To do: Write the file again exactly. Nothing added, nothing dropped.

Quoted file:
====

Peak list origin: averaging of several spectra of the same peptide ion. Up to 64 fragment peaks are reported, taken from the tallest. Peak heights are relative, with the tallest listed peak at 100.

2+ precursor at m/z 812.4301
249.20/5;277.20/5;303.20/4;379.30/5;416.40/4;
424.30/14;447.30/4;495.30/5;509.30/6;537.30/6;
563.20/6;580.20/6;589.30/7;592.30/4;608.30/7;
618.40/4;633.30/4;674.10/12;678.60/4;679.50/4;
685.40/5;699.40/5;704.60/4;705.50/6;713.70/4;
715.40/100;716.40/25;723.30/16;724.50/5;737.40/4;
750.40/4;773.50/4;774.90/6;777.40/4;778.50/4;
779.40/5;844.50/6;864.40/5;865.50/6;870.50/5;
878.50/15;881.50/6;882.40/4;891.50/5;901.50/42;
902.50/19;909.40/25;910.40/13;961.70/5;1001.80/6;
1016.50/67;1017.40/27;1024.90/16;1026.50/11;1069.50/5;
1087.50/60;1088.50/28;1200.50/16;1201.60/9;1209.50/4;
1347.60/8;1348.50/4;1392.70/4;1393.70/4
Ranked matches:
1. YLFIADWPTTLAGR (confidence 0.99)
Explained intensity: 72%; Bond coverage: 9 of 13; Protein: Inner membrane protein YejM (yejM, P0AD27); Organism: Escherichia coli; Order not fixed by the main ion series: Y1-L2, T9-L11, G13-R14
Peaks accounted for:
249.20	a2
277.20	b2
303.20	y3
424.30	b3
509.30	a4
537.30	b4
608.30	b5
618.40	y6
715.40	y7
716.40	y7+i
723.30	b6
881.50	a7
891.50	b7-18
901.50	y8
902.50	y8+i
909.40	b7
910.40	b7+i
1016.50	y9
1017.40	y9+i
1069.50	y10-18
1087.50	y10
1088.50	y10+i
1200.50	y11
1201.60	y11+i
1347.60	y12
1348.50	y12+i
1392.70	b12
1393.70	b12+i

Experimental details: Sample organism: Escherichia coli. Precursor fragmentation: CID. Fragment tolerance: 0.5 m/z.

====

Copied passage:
Peak list origin: averaging of several spectra of the same peptide ion. Up to 64 fragment peaks are reported, taken from the tallest. Peak heights are relative, with the tallest listed peak at 100.

2+ precursor at m/z 812.4301
249.20/5;277.20/5;303.20/4;379.30/5;416.40/4;
424.30/14;447.30/4;495.30/5;509.30/6;537.30/6;
563.20/6;580.20/6;589.30/7;592.30/4;608.30/7;
618.40/4;633.30/4;674.10/12;678.60/4;679.50/4;
685.40/5;699.40/5;704.60/4;705.50/6;713.70/4;
715.40/100;716.40/25;723.30/16;724.50/5;737.40/4;
750.40/4;773.50/4;774.90/6;777.40/4;778.50/4;
779.40/5;844.50/6;864.40/5;865.50/6;870.50/5;
878.50/15;881.50/6;882.40/4;891.50/5;901.50/42;
902.50/19;909.40/25;910.40/13;961.70/5;1001.80/6;
1016.50/67;1017.40/27;1024.90/16;1026.50/11;1069.50/5;
1087.50/60;1088.50/28;1200.50/16;1201.60/9;1209.50/4;
1347.60/8;1348.50/4;1392.70/4;1393.70/4
Ranked matches:
1. YLFIADWPTTLAGR (confidence 0.99)
Explained intensity: 72%; Bond coverage: 9 of 13; Protein: Inner membrane protein YejM (yejM, P0AD27); Organism: Escherichia coli; Order not fixed by the main ion series: Y1-L2, T9-L11, G13-R14
Peaks accounted for:
249.20	a2
277.20	b2
303.20	y3
424.30	b3
509.30	a4
537.30	b4
608.30	b5
618.40	y6
715.40	y7
716.40	y7+i
723.30	b6
881.50	a7
891.50	b7-18
901.50	y8
902.50	y8+i
909.40	b7
910.40	b7+i
1016.50	y9
1017.40	y9+i
1069.50	y10-18
1087.50	y10
1088.50	y10+i
1200.50	y11
1201.60	y11+i
1347.60	y12
1348.50	y12+i
1392.70	b12
1393.70	b12+i

Experimental details: Sample organism: Escherichia coli. Precursor fragmentation: CID. Fragment tolerance: 0.5 m/z.